Corn

    Zea mays var. saccharata and everta
Corn comes from Southern Mexico, Guatemala and Honduras originally, but the plant which is its ancestor is a botanical mystery and researchers from different camps have argued about it for a long time. The so-called "˜corn-war"™ is still in full fling.
The oldest finds of cultivated corn come from the Tehuacan valley in Mexico and are ab. 5000 years old. Finds, several thousand years old, have been made all over Central- and South America and even in southern USA. Between 2-300 different sorts of maize were already cultivated when Columbus arrived such as the sweet corn we are used to and sorts for animal fodder and in many colours.  
As soon as Columbus had brought seeds to Europe the corn spread, at top speed, to Africa, India, Tibet and China where it was commonly grown after only a few decades.
Corn is now grown all over the world in lots of varieties and has become one of the most important grains but, sadly, most of the old sorts have disappeared and the Market is now almost completely dominated by hybrids and transgenic species.

Corn prefers deep sand-mixed soil, rich in humus and is grateful for good supplies of nutrients and water. It is a heat-loving plant thriving in the company of beans, peas, potatoes, cucumber-plants, sunflowers and dill but not salad-cabbage and tomatoes.
Corn has male flowers in a panicle on top while the female flowers are on a cob in the axils close to the stalk.
Never sow or plant corn in one row or double row. Pollination will be bad because of it. The corn should grow in a square group for the very best pollination. If the pollination is insufficient some corns will be missing from the cob and the top will be wholly undeveloped.
Keep the weeds carefully away until the plant is 30cm tall, but hoe shallowly, corn has roots very close to the surface. Water in drought and preferably cut away the side-shoots down low on the plant. They steal some of the strength and delay and impair the crop.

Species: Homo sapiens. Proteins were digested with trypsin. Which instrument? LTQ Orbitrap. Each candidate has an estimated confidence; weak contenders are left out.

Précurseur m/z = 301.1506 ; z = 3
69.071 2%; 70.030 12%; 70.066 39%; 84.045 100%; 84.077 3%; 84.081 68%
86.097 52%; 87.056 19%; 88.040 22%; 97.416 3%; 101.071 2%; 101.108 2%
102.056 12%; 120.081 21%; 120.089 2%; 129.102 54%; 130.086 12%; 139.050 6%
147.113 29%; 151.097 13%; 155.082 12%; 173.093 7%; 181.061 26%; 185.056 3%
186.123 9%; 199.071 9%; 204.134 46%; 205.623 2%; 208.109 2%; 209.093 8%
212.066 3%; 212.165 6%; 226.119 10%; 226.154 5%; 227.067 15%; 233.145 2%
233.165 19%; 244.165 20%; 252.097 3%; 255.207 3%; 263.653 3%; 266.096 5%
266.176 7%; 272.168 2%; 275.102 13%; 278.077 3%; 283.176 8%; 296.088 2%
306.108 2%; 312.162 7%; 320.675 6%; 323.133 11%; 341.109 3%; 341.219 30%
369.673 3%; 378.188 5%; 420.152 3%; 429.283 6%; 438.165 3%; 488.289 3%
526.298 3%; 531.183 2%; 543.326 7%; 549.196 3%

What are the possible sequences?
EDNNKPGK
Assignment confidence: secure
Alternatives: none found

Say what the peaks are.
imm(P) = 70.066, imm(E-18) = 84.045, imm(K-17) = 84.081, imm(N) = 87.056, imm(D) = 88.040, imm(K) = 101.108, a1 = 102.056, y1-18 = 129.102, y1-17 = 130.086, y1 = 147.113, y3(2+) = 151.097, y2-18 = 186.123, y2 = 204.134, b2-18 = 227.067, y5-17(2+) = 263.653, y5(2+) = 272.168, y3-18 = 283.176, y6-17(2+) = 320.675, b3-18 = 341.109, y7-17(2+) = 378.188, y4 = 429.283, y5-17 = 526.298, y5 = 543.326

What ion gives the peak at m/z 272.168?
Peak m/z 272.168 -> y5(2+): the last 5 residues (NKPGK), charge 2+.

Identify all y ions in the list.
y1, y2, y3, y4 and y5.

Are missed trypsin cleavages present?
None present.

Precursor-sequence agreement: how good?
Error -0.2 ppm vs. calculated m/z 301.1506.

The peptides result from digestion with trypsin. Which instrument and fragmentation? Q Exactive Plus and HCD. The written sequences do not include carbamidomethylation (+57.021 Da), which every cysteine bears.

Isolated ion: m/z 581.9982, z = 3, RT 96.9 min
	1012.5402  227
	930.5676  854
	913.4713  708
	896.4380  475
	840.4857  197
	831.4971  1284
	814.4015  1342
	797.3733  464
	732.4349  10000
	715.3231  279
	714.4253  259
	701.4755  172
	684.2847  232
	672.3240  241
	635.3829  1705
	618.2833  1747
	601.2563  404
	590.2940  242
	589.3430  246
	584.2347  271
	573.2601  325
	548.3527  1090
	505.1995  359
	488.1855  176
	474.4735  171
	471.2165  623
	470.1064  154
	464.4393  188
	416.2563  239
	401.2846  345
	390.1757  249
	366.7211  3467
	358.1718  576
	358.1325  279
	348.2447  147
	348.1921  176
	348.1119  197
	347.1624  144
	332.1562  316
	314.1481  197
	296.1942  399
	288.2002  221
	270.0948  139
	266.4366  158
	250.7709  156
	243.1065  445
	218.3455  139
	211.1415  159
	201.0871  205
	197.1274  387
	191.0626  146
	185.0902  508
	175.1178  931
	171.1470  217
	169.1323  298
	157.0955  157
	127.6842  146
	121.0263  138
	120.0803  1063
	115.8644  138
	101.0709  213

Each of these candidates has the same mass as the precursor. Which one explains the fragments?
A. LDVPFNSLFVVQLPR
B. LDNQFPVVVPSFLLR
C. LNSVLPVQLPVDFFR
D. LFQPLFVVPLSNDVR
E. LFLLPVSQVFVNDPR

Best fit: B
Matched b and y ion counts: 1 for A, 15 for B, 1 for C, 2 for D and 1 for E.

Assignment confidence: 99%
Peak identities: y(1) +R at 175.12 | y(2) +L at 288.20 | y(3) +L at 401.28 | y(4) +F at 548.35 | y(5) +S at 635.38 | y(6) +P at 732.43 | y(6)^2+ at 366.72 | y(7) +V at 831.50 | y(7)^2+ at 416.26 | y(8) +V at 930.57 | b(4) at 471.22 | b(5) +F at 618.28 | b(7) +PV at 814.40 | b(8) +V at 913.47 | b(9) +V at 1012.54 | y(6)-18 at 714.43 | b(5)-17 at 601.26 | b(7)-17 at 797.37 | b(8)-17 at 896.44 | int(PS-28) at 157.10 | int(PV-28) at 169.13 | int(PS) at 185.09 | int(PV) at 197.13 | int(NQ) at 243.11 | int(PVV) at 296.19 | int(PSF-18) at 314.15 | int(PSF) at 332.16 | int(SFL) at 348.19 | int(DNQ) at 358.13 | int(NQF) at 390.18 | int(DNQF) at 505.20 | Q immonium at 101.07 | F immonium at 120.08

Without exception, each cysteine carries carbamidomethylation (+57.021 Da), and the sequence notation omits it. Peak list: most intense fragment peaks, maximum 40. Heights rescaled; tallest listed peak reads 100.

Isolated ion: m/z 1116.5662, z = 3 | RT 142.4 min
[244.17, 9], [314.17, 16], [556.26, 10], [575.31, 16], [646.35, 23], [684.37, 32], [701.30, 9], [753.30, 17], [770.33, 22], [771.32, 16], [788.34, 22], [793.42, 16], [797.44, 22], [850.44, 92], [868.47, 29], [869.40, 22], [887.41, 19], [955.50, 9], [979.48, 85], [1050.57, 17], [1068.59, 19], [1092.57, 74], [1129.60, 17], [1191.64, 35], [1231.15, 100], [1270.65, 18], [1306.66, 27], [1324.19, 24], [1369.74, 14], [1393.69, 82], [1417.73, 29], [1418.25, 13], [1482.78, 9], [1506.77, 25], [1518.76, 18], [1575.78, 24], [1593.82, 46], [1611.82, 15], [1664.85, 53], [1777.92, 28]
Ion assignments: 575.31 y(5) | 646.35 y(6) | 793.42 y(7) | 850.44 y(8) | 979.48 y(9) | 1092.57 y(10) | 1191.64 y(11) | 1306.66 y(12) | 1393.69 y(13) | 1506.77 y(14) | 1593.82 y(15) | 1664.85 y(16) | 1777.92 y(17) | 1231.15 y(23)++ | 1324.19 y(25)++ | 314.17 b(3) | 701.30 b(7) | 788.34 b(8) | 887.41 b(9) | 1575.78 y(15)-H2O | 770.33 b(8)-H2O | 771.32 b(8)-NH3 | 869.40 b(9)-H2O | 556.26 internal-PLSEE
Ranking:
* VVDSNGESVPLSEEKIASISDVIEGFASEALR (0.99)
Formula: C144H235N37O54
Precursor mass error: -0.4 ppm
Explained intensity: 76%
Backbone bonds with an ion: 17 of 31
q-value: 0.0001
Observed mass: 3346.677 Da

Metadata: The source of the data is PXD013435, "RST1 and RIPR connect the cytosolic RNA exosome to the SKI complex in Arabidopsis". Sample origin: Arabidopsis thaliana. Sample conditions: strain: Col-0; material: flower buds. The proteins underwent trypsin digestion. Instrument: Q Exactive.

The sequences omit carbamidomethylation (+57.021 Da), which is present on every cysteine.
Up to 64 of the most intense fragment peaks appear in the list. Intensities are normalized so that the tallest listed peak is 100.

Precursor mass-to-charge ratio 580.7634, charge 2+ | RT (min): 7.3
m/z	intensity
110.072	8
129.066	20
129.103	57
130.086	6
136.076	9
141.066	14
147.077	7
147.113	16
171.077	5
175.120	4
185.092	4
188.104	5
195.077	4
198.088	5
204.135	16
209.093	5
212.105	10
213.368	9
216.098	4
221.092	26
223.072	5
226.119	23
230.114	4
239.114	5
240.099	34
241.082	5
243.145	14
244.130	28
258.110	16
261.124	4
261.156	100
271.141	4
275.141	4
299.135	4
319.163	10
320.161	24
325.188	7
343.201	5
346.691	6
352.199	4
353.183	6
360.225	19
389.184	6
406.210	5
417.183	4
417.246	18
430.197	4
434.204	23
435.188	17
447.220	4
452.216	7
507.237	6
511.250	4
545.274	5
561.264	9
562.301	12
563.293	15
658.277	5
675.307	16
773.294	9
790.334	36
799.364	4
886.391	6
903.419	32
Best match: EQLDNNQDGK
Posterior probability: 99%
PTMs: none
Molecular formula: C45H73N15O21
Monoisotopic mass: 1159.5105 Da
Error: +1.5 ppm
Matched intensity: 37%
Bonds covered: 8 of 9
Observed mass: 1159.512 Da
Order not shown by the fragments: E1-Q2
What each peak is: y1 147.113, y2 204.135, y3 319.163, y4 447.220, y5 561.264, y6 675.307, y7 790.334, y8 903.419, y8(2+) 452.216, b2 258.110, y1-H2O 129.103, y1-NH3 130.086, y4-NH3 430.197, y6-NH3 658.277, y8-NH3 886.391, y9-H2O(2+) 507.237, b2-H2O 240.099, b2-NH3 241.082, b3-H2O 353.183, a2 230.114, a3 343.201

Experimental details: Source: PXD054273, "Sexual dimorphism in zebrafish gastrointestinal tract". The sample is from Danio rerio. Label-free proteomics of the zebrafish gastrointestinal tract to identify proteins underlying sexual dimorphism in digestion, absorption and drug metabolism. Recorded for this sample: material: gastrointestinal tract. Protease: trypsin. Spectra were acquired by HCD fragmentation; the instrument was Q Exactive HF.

SOWING: Sow indoors or in a hotbed, about 4 cm deep, 4-6 weeks before planting outdoors and keep a temperature of around 25°C during germination. Lower the temperature after sprouting to prevent lanky seedlings. If the seed was scattered, pot on the plants to separate pots, when they have grown 5-10 cm tall.
Corn is affected by frost, so do not set out the plants outdoors until the risk of frost is over and the soil has warmed up. Corn can be sown directly outdoors in southerly, warm places in Central Sweden. The temperature of the soil must be at least 15°C otherwise untreated seeds will rot. Covering with fibre-cloth before and during sprouting raises the temperature a few degrees.

SPACING:
Keep 20-30 cm between the plants and 70-80 cm between the rows or cultivate in double rows of 10-15 cm between every second row.

HARVEST: Sweet Corn is ready for harvest when the silky threads have wilted, the cobs grown thick and blunt and the seeds are pale yellow. When pressing a nail into a grain of corn a somewhat viscous, milk-white juice emerges. Poach the cobs immediately and enjoy! They can also be frozen or preserved. The cobs for pop-corn maize should remain until they are really ripe.

SEEDS:
Normally 3-5 seeds/g one portion yields 20-25 excellent seedlings for setting out. 200 g sows 100 m.  
 
Ashworth, ekofrö

Ashworth, ekofrö

Double Standard, ekofrö

Double Standard, ekofrö

Golden Bantam, ekofrö

Golden Bantam, ekofrö

Tom Thumb, ekofrö

Tom Thumb, ekofrö

White Selection, ekofrö

White Selection, ekofrö

Painted Mountain, ekofrö

Painted Mountain, ekofrö

Red Berry

Red Berry